In 2017, the commercial vehicle manufacturing sector in the UK saw a decline in figures by -16.7% as it saw, 78,219 vans, trucks, buses and coaches leave production lines, according to figures published by the Society of Motor Manufacturers and Traders (SMMT).
The biggest change was seen in domestic demand, which saw a fall of -25.0%, down around 10,000 units over previous yearly total, making it the lowest figure since 2009. The decline we are seeing reflects a fall in business confidence and fluctuating buying cycles, which are obviously a natural feature of the market; but with added issues such as Britain leaving the E.U and the rise of E.V manufacturing it could be yet another year of the same unless the UK government can shed some light on what is to happen when we eventually agree on a Brexit deal.
Meanwhile, Britain’s overseas market production represented a fall of -10.8% to 48,899 commercial vehicles. Despite the decline, exports accounted for 62.5% of overall UK production, up 4.1% from 2016 – the largest proportion in eight years.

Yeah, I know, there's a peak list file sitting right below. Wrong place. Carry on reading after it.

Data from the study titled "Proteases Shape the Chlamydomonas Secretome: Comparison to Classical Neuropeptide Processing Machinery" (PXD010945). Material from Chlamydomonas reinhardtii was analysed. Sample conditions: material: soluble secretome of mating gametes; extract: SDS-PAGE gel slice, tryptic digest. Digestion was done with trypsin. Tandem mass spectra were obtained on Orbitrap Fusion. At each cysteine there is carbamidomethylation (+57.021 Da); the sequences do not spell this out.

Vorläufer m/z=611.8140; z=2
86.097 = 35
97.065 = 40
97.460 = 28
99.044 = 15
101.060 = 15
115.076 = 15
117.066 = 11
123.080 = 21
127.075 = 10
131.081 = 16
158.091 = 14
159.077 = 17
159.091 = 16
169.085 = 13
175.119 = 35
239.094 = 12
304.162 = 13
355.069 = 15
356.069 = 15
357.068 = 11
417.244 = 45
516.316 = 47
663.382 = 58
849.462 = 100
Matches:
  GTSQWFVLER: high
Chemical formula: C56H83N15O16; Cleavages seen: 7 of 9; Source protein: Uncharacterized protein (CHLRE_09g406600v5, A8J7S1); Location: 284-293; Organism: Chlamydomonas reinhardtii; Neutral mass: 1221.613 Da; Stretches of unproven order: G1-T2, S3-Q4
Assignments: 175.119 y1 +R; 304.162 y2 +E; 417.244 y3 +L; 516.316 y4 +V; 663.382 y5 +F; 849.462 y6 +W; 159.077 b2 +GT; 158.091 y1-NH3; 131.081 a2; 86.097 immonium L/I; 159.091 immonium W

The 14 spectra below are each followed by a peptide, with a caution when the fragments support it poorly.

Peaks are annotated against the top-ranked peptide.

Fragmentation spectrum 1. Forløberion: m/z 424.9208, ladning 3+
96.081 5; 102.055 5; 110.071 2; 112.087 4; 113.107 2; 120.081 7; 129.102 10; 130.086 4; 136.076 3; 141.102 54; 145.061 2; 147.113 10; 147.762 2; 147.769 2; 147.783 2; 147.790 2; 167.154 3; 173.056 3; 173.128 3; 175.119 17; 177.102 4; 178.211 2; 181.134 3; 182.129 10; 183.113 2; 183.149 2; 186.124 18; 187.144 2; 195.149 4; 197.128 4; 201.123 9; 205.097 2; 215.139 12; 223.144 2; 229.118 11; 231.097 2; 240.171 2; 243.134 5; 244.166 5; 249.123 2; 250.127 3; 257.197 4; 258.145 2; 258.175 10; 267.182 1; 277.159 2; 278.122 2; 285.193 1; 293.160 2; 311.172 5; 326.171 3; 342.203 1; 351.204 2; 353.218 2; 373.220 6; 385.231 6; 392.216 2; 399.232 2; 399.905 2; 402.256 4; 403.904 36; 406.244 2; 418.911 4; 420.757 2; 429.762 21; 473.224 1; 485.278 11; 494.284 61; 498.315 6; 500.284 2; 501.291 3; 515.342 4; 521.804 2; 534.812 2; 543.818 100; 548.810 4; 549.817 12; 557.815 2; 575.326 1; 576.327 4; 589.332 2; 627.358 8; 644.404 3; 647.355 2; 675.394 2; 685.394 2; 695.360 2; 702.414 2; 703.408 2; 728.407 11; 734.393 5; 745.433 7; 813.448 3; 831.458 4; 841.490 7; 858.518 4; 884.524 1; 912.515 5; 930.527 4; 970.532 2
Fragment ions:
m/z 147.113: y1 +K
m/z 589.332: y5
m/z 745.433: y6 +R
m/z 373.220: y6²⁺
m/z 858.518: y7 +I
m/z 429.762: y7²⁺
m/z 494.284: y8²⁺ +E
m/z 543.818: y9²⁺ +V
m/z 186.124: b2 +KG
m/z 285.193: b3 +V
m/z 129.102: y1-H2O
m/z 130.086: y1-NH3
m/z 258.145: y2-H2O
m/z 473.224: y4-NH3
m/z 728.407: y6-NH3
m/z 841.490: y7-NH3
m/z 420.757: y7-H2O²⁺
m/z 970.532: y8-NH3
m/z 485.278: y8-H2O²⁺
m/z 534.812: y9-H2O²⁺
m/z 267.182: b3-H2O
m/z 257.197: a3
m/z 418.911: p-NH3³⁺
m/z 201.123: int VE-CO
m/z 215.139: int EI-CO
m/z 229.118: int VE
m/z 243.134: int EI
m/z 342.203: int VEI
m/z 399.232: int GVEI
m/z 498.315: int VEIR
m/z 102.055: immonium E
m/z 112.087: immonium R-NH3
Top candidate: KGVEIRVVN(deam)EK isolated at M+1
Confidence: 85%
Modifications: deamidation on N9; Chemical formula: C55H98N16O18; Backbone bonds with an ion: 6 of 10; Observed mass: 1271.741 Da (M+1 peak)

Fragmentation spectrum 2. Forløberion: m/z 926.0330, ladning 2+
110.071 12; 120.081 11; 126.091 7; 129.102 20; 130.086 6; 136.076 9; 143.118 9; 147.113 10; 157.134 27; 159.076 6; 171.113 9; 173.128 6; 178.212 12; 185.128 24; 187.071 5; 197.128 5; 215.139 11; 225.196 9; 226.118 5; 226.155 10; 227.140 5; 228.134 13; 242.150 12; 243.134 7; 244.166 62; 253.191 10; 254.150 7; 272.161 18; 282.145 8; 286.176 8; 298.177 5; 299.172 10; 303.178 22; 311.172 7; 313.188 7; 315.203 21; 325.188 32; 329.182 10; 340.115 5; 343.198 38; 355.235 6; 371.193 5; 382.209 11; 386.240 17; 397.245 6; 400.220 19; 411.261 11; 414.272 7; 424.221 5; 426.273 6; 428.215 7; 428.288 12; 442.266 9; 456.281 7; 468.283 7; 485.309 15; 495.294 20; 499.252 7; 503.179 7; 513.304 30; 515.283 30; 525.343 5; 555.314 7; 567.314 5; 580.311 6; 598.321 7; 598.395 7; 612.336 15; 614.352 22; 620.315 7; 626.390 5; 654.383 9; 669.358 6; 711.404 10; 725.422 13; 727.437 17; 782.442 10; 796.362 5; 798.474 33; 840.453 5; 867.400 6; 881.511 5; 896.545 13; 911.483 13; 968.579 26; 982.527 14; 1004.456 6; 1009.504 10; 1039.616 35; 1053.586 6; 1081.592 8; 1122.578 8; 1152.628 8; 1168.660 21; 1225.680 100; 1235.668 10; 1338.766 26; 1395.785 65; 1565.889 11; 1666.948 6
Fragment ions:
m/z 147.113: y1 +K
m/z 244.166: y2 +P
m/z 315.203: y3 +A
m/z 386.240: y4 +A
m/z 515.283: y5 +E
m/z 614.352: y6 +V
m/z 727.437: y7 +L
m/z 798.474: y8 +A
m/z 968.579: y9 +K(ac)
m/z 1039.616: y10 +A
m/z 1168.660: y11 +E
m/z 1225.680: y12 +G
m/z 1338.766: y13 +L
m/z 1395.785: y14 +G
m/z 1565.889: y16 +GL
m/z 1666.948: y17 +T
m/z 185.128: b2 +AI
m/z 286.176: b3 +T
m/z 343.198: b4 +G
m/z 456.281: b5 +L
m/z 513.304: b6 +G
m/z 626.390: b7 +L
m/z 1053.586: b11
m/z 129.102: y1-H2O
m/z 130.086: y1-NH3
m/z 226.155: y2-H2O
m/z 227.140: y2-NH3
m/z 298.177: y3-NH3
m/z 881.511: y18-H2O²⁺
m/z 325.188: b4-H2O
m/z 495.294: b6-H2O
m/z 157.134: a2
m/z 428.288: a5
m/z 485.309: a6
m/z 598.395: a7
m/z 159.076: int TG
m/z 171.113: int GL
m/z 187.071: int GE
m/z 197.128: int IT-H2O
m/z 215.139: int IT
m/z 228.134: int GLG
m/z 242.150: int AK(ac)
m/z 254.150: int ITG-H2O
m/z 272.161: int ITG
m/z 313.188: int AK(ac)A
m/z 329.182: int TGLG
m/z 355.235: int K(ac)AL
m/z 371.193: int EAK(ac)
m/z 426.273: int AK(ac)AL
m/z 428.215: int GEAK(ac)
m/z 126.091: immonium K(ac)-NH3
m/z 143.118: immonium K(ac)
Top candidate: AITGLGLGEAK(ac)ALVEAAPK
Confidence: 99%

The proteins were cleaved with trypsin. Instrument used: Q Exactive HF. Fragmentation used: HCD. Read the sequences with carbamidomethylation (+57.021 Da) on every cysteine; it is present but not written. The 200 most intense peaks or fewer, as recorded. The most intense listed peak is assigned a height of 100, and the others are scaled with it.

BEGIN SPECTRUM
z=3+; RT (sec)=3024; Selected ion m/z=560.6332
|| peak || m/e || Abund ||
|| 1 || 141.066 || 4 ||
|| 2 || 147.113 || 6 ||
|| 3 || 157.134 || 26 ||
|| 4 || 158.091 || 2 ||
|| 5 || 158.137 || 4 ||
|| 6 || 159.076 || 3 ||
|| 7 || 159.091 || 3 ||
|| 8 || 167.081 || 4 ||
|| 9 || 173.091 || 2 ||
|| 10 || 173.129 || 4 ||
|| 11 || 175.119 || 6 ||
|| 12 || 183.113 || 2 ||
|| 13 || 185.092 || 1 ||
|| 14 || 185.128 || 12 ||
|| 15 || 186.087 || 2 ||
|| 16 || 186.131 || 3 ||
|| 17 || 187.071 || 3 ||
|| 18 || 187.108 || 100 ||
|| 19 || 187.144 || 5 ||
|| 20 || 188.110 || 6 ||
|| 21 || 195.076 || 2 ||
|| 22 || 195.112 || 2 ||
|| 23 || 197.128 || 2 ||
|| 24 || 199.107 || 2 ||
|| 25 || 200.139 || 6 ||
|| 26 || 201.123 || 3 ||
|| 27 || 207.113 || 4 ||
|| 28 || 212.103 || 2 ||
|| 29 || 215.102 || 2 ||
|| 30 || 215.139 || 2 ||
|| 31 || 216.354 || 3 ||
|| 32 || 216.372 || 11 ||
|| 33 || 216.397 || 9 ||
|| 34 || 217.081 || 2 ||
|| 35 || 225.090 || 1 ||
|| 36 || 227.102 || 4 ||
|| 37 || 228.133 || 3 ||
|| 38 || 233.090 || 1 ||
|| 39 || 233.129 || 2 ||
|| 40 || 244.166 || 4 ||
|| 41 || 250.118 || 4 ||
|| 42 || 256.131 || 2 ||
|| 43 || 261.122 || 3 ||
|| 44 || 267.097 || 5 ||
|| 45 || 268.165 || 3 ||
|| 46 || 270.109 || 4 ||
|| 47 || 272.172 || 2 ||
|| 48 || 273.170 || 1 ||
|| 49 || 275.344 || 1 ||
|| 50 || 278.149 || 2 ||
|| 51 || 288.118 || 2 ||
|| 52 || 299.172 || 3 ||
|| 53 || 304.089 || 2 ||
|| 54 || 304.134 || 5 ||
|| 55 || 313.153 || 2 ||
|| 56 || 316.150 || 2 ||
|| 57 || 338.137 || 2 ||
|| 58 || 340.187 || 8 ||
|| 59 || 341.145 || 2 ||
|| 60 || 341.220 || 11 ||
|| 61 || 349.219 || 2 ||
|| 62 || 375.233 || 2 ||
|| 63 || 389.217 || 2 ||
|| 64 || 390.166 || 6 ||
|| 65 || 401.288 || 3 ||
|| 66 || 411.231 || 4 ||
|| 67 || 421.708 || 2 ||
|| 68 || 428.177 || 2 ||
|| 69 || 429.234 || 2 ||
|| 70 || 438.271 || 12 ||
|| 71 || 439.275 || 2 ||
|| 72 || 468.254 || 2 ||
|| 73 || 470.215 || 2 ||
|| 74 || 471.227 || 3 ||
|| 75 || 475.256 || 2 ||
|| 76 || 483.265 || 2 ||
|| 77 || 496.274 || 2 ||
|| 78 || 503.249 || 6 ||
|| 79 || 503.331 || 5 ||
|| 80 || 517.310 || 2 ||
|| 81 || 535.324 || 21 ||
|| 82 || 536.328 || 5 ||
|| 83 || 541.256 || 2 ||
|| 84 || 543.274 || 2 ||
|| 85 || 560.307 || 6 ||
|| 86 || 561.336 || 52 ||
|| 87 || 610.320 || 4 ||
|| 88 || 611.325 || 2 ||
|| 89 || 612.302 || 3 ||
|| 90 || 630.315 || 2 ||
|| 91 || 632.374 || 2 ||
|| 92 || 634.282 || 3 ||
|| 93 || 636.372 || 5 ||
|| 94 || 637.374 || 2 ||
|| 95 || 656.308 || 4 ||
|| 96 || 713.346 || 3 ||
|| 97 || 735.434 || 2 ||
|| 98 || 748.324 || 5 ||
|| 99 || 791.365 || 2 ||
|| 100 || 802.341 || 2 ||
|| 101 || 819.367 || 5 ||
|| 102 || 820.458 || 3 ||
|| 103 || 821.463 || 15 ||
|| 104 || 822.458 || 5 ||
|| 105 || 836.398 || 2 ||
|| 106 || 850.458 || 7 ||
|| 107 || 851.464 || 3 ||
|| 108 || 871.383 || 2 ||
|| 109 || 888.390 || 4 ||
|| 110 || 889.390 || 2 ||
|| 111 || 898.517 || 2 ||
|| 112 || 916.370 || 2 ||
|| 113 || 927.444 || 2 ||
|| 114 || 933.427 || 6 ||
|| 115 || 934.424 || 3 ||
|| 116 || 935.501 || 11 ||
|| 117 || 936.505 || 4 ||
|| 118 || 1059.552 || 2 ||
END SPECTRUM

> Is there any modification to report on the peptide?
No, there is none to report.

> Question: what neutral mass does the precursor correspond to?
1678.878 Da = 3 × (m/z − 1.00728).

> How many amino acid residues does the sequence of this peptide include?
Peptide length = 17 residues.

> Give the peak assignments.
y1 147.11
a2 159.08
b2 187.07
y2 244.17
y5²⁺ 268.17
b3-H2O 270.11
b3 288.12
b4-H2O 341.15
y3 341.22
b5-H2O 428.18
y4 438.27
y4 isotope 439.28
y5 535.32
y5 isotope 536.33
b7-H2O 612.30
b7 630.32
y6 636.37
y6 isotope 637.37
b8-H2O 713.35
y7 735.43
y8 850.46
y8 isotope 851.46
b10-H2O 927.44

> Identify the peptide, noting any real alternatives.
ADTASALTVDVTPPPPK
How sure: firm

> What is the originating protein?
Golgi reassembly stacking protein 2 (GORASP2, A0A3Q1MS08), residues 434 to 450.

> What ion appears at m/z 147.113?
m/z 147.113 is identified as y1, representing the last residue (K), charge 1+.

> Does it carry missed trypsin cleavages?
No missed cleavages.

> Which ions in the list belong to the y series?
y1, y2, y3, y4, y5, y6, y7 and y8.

The news comes as UK Automotive insists the need for an urgent agreement on the terms of a post-Brexit transition deal. This must be comprehensive, result in no change and allow business to continue as usual until a new trading relationship with the EU is in place.
Mike Hawes, SMMT Chief Executive, said,
“Fluctuating fleet purchasing cycles, alongside declining confidence among operators in the CV market, affected production in 2017. British CV manufacturing continues to make a vital contribution to the UK economy, with an increasing proportion shipped to global markets. More than nine out of every 10 vehicles we export are produced for EU customers, underscoring the need for urgent clarity on the transitional arrangements for Brexit.”
Data and image from SMMT official website.